GraphBLAS gives the graph algorithm developer the power and abstraction of linear algebra, with all its advantages (associative and distributive laws, AB=(B'A')', and so on). One level of breadth-first search, for example, is a single sparse matrix-times-sparse vector multiply, with no loss of asymptotic efficiency. Google's entire PageRank computation can be done with a handful of iterations around a single call to GraphBLAS, using what I call the "PageRank semiring."

Constructing an independent set of nodes via Luby's algorithm takes two different semirings on the same adjacency matrix: the max-second semiring to find the largest score of the neighbors of all the nodes, and the "and-or" semiring to eliminate neighbors of the selected nodes. The main iteration of Luby's method, to add a set of new neighbors to the independent set, takes 12 lines of code, nine of which are calls to GraphBLAS. Each of the seven calls to GraphBLAS that take more than constant time can be eventually done in parallel, inside GraphBLAS. GraphBLAS has opaque data structures and supports lazy evaluation. This allows me to implement an efficient method to incrementally update a graph (or matrix, as you prefer), where the updates can be queued up and done in a batch later. This supports asymptotically fast algorithms for dynamic graphs.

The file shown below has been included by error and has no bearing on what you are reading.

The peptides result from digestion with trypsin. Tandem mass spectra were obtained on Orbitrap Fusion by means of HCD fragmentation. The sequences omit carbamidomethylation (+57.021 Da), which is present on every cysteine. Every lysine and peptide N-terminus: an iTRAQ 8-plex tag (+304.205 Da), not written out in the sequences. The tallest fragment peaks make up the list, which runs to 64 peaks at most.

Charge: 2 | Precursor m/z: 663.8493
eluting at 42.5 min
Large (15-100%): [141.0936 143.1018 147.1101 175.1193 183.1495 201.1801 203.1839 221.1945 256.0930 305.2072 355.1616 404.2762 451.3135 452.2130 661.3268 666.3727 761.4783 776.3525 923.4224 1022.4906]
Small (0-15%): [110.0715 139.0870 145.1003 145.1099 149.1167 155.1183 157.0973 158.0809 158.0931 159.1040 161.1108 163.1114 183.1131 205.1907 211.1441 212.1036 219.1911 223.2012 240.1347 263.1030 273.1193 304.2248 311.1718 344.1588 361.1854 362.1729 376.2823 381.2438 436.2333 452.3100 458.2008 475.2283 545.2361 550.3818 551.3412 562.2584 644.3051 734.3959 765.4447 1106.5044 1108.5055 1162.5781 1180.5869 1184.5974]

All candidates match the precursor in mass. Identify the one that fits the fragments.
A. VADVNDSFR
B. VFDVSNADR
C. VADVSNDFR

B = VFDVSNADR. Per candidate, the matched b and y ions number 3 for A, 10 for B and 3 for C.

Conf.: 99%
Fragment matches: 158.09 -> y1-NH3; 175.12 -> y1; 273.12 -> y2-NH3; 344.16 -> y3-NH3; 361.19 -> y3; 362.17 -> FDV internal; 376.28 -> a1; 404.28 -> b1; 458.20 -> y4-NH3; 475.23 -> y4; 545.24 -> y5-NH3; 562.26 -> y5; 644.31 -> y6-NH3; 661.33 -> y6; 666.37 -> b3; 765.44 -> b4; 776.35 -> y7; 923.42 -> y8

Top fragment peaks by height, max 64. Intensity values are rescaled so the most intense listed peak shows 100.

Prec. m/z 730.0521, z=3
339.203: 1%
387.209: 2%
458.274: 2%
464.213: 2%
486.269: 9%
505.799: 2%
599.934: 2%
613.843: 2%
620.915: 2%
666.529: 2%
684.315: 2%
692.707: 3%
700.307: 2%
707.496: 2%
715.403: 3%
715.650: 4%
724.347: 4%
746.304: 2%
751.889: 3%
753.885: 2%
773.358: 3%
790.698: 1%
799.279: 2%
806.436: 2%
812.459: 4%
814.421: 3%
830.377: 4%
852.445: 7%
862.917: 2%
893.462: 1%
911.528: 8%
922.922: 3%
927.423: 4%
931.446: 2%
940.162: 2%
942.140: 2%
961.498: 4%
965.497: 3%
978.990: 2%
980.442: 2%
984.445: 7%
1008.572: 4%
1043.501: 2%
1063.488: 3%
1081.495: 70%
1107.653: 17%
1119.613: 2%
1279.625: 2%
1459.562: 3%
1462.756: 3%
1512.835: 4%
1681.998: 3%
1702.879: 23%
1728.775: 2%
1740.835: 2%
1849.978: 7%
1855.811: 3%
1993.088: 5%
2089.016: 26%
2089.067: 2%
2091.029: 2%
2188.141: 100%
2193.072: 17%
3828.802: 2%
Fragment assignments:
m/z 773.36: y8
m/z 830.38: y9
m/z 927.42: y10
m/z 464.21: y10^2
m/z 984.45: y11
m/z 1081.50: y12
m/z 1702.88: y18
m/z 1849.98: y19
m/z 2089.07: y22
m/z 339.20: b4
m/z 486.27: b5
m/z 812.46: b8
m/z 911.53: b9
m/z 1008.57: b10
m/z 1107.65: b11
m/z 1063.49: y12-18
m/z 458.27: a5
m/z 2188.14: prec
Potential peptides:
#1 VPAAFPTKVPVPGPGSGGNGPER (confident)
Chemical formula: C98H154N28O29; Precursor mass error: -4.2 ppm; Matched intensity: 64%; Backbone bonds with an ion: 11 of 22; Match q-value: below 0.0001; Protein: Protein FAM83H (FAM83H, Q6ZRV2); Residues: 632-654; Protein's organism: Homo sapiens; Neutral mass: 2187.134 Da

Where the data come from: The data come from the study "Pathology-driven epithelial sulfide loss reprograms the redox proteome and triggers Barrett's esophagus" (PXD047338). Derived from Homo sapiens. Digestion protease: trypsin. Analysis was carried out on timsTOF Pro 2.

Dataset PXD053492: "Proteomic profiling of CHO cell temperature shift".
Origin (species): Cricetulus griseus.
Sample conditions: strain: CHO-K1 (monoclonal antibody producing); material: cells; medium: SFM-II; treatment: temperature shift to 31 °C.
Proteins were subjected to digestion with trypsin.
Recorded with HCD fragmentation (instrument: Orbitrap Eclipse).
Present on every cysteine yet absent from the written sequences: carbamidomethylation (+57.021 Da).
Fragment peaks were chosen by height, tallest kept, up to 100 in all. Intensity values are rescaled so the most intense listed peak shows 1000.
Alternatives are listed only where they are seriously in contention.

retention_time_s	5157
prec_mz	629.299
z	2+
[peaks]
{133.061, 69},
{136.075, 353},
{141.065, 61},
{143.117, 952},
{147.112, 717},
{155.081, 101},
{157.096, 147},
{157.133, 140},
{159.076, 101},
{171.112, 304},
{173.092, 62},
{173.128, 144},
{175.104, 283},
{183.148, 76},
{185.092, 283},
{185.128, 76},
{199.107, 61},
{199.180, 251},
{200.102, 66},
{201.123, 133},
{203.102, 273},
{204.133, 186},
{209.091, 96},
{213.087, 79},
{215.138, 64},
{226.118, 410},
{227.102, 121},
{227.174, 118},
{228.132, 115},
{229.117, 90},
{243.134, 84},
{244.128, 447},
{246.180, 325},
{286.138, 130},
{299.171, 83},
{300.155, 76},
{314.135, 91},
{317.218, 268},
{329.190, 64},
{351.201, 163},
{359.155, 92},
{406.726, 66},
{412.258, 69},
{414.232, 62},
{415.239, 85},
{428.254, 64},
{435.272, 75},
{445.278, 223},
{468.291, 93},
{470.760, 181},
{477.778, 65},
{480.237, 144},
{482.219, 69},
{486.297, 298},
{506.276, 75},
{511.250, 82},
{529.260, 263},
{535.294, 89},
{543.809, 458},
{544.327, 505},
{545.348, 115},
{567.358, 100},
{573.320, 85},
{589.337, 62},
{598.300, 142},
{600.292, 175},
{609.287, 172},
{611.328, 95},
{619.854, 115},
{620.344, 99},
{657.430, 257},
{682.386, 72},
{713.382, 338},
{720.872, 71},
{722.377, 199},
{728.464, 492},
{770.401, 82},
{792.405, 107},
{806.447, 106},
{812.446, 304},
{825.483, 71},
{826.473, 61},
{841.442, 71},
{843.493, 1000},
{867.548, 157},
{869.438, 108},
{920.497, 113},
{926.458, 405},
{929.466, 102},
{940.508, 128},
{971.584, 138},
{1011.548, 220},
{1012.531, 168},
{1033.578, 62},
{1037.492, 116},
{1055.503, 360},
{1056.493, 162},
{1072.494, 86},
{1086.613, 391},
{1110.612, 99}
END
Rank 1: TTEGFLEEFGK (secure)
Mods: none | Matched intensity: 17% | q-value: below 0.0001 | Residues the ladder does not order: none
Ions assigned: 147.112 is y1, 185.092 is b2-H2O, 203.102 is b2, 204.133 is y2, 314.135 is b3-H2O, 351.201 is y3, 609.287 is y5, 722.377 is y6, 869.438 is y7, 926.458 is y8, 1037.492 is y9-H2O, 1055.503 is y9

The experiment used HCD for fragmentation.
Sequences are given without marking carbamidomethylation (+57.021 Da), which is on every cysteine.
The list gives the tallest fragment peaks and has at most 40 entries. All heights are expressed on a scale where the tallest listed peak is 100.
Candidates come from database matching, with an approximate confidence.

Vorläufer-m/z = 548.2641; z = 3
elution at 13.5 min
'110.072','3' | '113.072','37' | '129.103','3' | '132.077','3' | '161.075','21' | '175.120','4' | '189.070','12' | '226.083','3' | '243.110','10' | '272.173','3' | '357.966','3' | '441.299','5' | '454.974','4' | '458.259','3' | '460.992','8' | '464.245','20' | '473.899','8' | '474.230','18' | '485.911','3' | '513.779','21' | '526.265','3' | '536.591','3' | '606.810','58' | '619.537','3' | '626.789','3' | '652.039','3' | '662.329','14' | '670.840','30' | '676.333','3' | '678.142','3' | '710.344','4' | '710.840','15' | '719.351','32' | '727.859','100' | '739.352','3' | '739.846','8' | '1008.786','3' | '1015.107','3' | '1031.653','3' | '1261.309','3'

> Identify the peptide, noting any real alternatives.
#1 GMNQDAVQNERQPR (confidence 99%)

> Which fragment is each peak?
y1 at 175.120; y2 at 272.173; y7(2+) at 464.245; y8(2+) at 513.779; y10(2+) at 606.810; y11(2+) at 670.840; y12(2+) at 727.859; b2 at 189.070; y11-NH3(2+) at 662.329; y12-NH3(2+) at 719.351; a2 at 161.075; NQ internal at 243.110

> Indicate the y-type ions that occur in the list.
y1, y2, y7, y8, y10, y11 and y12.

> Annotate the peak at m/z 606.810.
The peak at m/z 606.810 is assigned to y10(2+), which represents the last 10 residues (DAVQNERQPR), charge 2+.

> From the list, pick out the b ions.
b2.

Writing graph algorithms in the language of sparse linear algebra over semirings, instead of nodes and edges, is what has the potential for transforming how we reason about and create graph algorithms. The vision of the community is to make that a reality.